Jesus, most scholars agree, existed–in the sense that Yeshua the Nazarene wandered around, said some of the things attributed to him, made an impression, locally; drew some followers, was crucified. (See, the “Book of Q” for some sayings by Jesus which scholars feel certain of, and see also, in my opinion, the Gospel of Thomas.)
He may not have died during crucifixion, according to one story, which is more believable than resurrection–he simply looked dead. The Bible, as I recall, does say they got permission to take “his body down early”. But dead on the cross or not, he was likely just a “wisdom teacher” of the time, perhaps a bit mad, in some ways, but brilliant, quite possibly a genius. And well meaning. He was likely not nearly so apocalyptic in his oracular sayings as later evangelists, pissed off at their persecutors, liked to make him out. And it is those later evangelists we can likely blame for the fabrication of most of the fantastic elements of the Jesus mythology.
I believe Jesus was likely more of an Essene-flavored gnostic than a teacher of what people now think of as Christianity, and likely never claimed he was the son of God. He called himself the son of man. He seems to have had deep insights into man’s nature, a philosophy of life that was rather like Lao Tzu, and not far from Buddha. He may have had enlightenment experiences.
He did believe, apparently, that he had a divinely ordained mission. He may well have been the bastard son of a Roman soldier, whom Mary explained as a miraculous birth. Joseph had to tolerate him but probably never accepted him as his own child, leading to Jesus having a neurotic attachment to his “divine father”, a projection on the supposed father of the universe, the only one he could psychologically accept.
Jesus seemed to like children, the poor and oppressed–and Mary Magdalen. A gnostic text mentions him kissing her on the mouth and in another he defends her worthiness to his male followers.
Jesus was called “the annointed” by his followers–that is, Cristos–and the Romans (Tacitus) record him as having been executed for insurrection. “…Christus, from whom the name [Christian] had its origin, suffered the extreme penalty during the reign of Tiberius at the hands of one of our procurators, Pontius Pilatus…”
Sometime after the execution of Jesus, elderly Jewish writers rolled their eyes at the recollections of him, saying they remembered him well, as a “sorcerer”, a trickster, and the bastard son of a Roman soldier named Pantera. “Him? We remember, already–he was a schmuck!” (Okay, so I’m paraphrasing).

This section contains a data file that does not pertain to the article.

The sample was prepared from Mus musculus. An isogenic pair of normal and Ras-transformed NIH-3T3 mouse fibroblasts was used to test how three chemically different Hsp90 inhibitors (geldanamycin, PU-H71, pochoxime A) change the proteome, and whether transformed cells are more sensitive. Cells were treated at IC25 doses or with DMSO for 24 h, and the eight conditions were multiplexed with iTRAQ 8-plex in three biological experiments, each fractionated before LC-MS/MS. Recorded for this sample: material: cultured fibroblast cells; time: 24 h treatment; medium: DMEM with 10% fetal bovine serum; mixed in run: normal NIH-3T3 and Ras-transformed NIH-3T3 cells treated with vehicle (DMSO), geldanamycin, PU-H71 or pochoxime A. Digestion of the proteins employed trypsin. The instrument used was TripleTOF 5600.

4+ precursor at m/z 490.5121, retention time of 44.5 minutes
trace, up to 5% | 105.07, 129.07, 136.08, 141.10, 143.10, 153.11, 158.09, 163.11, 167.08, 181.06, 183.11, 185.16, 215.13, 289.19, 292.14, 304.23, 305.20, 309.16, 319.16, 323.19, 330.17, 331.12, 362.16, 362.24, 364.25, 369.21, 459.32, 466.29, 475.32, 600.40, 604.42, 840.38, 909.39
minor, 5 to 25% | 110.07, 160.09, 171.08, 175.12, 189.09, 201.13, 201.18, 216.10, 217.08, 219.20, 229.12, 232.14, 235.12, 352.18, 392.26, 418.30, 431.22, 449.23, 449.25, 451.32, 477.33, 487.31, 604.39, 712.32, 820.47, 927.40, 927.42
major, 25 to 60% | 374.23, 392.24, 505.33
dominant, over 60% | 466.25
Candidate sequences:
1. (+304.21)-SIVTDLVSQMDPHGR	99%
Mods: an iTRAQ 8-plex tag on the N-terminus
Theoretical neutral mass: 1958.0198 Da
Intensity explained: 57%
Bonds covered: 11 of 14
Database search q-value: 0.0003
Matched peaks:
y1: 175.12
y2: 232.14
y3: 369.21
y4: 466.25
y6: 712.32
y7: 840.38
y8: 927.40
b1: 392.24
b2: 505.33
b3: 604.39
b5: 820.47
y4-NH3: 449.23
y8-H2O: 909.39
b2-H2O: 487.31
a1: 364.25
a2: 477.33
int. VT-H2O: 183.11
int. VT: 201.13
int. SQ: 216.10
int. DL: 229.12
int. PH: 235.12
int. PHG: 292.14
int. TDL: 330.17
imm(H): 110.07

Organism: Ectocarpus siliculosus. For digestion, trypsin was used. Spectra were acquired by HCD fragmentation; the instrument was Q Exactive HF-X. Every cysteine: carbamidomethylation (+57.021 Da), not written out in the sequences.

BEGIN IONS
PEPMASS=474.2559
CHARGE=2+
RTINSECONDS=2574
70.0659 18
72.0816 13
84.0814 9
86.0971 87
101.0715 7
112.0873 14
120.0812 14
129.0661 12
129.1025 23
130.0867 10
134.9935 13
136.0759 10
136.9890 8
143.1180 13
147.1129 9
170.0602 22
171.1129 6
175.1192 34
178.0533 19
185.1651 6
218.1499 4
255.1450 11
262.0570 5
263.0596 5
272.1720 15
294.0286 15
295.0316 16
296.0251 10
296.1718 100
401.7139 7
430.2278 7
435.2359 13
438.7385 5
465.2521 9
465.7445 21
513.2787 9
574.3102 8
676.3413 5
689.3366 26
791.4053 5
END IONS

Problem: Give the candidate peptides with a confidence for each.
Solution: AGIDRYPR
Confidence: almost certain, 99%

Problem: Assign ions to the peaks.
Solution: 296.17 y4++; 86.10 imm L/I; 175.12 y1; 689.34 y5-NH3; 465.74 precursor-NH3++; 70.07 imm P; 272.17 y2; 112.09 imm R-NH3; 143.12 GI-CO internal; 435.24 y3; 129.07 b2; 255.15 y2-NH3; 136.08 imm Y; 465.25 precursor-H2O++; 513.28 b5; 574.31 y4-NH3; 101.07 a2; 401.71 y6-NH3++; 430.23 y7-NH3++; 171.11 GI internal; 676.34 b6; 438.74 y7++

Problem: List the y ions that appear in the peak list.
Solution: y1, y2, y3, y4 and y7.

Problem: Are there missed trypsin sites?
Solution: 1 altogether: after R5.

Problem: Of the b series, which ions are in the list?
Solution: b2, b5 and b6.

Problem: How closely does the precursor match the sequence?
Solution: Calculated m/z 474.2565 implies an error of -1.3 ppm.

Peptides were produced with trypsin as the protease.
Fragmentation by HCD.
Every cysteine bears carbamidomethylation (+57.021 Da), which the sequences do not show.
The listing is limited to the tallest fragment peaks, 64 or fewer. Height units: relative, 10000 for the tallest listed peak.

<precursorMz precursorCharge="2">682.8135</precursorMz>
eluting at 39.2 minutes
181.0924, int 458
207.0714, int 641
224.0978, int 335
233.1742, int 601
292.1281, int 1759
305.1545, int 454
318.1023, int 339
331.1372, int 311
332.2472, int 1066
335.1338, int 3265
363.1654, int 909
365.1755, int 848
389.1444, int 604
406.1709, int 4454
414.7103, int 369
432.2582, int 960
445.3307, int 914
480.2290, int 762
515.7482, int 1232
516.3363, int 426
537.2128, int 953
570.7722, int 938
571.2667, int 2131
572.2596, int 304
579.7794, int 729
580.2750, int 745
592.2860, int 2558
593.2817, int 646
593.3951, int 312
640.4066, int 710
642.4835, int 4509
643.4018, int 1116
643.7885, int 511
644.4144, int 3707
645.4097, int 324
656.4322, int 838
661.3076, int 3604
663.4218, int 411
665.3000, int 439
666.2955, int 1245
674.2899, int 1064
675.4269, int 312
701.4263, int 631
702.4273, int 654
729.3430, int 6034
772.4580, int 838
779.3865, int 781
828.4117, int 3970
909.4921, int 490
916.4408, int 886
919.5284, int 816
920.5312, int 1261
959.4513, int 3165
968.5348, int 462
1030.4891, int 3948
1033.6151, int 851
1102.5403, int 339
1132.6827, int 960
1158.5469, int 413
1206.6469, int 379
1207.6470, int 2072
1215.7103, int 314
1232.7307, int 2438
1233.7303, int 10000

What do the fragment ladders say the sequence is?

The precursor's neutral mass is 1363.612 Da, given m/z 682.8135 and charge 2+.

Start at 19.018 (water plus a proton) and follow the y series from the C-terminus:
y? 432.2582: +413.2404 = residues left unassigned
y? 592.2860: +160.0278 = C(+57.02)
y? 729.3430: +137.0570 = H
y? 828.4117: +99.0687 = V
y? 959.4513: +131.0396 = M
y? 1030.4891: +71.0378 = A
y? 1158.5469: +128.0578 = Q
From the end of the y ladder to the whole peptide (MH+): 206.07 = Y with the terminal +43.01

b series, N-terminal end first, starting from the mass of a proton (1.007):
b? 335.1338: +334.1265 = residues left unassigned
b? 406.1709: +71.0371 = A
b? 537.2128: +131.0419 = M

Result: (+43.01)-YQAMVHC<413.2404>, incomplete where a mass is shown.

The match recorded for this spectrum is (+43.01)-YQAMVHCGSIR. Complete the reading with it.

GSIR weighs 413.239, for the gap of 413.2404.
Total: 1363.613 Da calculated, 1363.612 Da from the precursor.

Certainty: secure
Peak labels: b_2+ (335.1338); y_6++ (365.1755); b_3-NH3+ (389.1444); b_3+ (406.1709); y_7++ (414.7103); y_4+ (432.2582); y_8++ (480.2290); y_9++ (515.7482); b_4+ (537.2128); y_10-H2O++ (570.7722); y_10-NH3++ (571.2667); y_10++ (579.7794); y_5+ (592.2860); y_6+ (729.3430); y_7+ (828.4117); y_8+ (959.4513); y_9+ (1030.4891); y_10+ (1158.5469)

There are in some texts two references to him found in Antiquities, attributed to the Jewish historian Josephus, but the more enthusiastic one was clearly interpolated–an out and out fraud, simply inserted in the text–by a later Christian copyist.
However there was one text, likely authentic, attributed to Josephus, that has the ring of authenticity:
At this time there was a wise man who was called Jesus, and his conduct was good, and he was known to be virtuous.
But I find this reasoning from secular historian Will Durant convincing: The Christian evidence for Christ begins with the letters ascribed to Saint Paul. Some of these are of uncertain authorship; several, antedating A.D. 64, are almost universally accounted as substantially genuine. No one has questioned the existence of Paul, or his repeated meetings with Peter, James, and John; and Paul enviously admits that these men had known Christ in his flesh. The accepted epistles frequently refer to the Last Supper and the Crucifixion….
The contradictions are of minutiae, not substance; in essentials the synoptic gospels agree remarkably well, and form a consistent portrait of Christ. In the enthusiasm of its discoveries the Higher Criticism has applied to the New Testament tests of authenticity so severe that by them a hundred ancient worthies — for example, Hammurabi, David, Socrates — would fade into legend. Despite the prejudices and theological preconceptions of the evangelists, they record many incidents that mere inventors would have concealed — the competition of the apostles for high places in the Kingdom, their flight after Jesus’ arrest, Peter’s denial, the failure of Christ to work miracles in Galilee, the references of some auditors to his possible insanity, his early uncertainty as to his mission, his confessions of ignorance as to the future, his moments of bitterness, his despairing cry on the cross; no one reading these scenes can doubt the reality of the figure behind them. That a few simple men should in one generation have invented so powerful and appealing a personality, so lofty an ethic and so inspiring a vision of human brotherhood, would be a miracle far more incredible than any recorded in the Gospel. After two centuries of Higher Criticism the outlines of the life, character, and teaching of Christ, remain reasonably clear, and constitute the most fascinating feature of the history of Western man.
The Story of Civilization, Volume 3: Caesar and Christ (p. 555)